My tax debt interest is adding up. Should I pay it off with a loan?
Our goal at Credible Operations, Inc., NMLS Number 1681276, hereafter referred to as “Credible”, is to give you the tools and confidence you need to improve your finances. Although we promote the products of our partner lenders who pay us for our services, all opinions are our own.
Dear Credible Money Coach,
I owe the IRS $16,000, interest added daily. Should I take out a loan with interest? — Granny
Hello Mom and thank you for your question. Many Americans feel stressed when tax season approaches. But if you have tax debt, that anxiety can last all year.
Your question highlights the biggest problem with tax debt – interest. When you owe taxes, you may also face penalties, but interest is what keeps your debt growing. And interest will continue to accrue until you repay the debt. Tax debt can be so heavy that the IRS actually recommends that taxpayers either liquidate assets to pay their debt or consider getting a loan, as both options may be cheaper in the long run than paying penalties and interest from the IRS.
Before taking out a personal loan for any reason, it is a good idea to compare the rates of several lenders. Credible, it’s easy to view your prequalified personal loan rates.
How Tax Debt Works
From source deductions to estimated tax payments, the IRS expects you to pay at least 90% of the tax you owe in the months leading up to the filing deadline. and payment of taxes, and any remaining balance before the deadline itself.
If you don’t reach that 90%, you could face an underpayment penalty on top of your remaining balance, although there are some exceptions. And, if you make the mistake of not filing a return on time, in addition to not paying your tax liability in full, you may also face a failure to file penalty.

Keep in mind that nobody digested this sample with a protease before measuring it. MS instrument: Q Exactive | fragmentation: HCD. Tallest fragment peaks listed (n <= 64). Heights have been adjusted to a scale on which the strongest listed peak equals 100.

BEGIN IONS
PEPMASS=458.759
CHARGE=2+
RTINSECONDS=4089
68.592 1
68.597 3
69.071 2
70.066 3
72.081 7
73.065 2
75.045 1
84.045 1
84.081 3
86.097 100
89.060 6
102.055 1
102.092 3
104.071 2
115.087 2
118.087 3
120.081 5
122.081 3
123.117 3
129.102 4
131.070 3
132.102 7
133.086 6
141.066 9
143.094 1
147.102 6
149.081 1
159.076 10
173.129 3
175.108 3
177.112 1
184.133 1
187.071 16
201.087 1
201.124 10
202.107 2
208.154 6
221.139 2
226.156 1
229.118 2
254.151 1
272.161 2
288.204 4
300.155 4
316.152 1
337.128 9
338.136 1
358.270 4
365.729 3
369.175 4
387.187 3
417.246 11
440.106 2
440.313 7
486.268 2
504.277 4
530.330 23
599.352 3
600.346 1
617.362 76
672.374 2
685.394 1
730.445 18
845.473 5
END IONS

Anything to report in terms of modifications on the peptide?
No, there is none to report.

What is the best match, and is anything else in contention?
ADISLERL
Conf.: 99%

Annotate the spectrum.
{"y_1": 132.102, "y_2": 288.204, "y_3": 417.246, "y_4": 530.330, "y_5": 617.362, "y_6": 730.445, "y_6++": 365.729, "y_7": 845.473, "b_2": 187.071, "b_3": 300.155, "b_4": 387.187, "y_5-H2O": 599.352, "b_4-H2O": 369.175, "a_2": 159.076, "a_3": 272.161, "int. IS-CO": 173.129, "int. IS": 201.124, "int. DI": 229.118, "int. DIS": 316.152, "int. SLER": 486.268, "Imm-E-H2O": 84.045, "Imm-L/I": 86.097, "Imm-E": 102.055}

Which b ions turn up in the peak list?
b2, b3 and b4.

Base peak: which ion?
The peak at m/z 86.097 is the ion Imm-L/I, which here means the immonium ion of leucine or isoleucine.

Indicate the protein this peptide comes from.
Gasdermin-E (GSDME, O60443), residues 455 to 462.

How tax debt can increase
Any tax balance that you do not pay in full on tax day is subject to 3% interest which, as you noted in your question, is compounded daily. Interest applies to the total outstanding balance, including the amount of tax owing, penalties and unpaid interest.
Although 3% may not seem like much, daily compounding can cause your debt to balloon. For example, a tax bill (capital, penalties and interest) of $5,000 can reach $5,152 at the end of the first 12 months if it is not paid.
Options for Repaying Tax Debt
To repay a tax debt, you have several options:
If you have savings to cover that $16,000 balance and tapping into those funds won’t leave you financially strapped, paying off your balance in full immediately is the way to go. The disadvantage of this option is that you will take a significant part of your savings.
IRS Payment Plan
IRS payment plans are an option if you want to break your tax debt down into manageable payments. The IRS allows taxpayers to make short-term and long-term payment plans, and requesting one is quite easy. You can call 800-829-1040 or request a payment plan online.
But there are downsides to IRS payment plans, including interest and fees for setting up or changing your plan. If you opt for a long-term plan, paying off your debt in full could take a long time and interest will continue to accrue until you pay off your balance.
While using the credit for pay your tax bill is literally to swap one type of debt for another, in some situations this can make sense.